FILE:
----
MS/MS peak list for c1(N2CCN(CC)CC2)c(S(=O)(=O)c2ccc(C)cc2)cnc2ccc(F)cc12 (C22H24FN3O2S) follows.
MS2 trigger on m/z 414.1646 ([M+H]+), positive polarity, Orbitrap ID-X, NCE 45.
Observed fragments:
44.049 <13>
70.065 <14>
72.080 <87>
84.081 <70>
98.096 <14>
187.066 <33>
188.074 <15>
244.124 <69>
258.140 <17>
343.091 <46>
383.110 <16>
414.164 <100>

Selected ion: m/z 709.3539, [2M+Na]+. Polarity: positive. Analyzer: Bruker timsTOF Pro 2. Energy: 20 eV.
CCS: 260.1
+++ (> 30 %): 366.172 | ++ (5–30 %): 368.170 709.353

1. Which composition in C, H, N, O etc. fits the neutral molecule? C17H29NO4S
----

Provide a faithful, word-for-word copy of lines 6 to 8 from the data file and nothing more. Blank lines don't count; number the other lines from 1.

72.080 <87>
84.081 <70>
98.096 <14>